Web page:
Friday, December 3, 2010

Truth Versus Sensationalism: Revised Final Edition

According to the Merriam-Webster Dictionary, the definition of Journalism is: “Writing characterized by a direct presentation of facts or description of events without an attempt at interpretation.” Loosely translated, it means writing the truth without unfair bias and personal conceptualization. There should be no doubt in anyone’s mind, that there is a difference between journalism and tabloid journalism.

The idea of journalism is rooted deeply into the history of mankind. From the earliest cave drawings of pre-historic man, to the journalistic media of today’s modern society, it has evolved into a means by which news can be transmitted to every corner of the earth simultaneously, keeping the general public informed of everything from A to Z. Along with its evolution, a journalistic Code of Ethics incorporating standards, principles and canons were designed as guides to assist professional journalists in the truthfulness, accuracy, objectivity and fairness of their reporting, and to help with difficulties such as conflicts of interest and ethical dilemmas. The Preamble to the Society of Professional Journalists in America states;

Members of the Society of Professional Journalists believe that public enlightenment is the forerunner of justice and the foundation of democracy. The duty of the journalist is to further those ends by seeking truth and providing a fair and comprehensive account of events and issues. Conscientious journalists from all media and specialties strive to serve the public with thoroughness and honesty. Professional integrity is the cornerstone of a journalist's credibility. Members of the Society share a dedication to ethical behavior and adopt this code to declare the Society's principles and standards of practice.

Within the four categories of the SPJ Code of Ethics, several guidelines are worthy of special note;

Seek Truth and Report It

Journalists should be honest, fair and courageous in gathering, reporting and interpreting information.
Test the accuracy of information from all sources and exercise care to avoid inadvertent error. Deliberate distortion is never permissible.
Diligently seek out subjects of news stories to give them the opportunity to respond to allegations of wrongdoing.
Identify sources whenever feasible. The public is entitled to as much information as possible on sources' reliability.
Make certain that headlines, news teases and promotional material, photos, video, audio, graphics, sound bites and quotations do not misrepresent. They should not oversimplify or highlight incidents out of context.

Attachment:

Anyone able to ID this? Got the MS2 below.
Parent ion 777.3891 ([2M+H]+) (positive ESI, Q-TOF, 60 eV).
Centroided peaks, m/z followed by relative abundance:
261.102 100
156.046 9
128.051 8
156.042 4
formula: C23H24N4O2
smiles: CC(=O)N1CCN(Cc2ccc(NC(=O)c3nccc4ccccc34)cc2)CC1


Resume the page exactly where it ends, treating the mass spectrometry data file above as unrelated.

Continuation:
Avoid stereotyping by race, gender, age, religion, ethnicity, geography, sexual orientation, disability, physical appearance or social status.

Minimize Harm

Ethical journalists treat sources, subjects and colleagues as human beings deserving of respect.
Recognize that gathering and reporting information may cause harm or discomfort. Pursuit of the news is not a license for arrogance.
Show good taste. Avoid pandering to lurid curiosity.
Balance a criminal suspect’s fair trial rights with the public’s right to be informed.

Act Independently

Avoid conflicts of interest, real or perceived.
Deny favored treatment to advertisers and special interests and resist their pressure to influence news coverage.
Be wary of sources offering information for favors or money; avoid bidding for news.

Be Accountable

Clarify and explain news coverage and invite dialogue with the public over journalistic conduct. Encourage the public to voice grievances against the news media.
Admit mistakes and correct them promptly.
Expose unethical practices of journalists and the news media.
Abide by the same high standards to which they hold others.

For a full overview of the SPJ Code of Ethics: http://www.spj.org/

As important as these guidelines are, they are just that, guidelines, and were not intended as a set of rules. They are also not legally binding under The First Amendment where it prohibits the making of any law that among other things, impedes, infringes or interferes with the freedom of speech and the freedom of the press. Even so, the Code of Ethics is widely used by thousands of journalists, editors, writers and newsrooms as a platform to gauge their ethical culpability in reporting the news. But there are also thousands of journalists who seem to write by their own set of rules and guidelines, and appear to have taken “freedom of the press” out of context in the pursuit of headlines. Enter Sensationalistic Tabloid Journalism.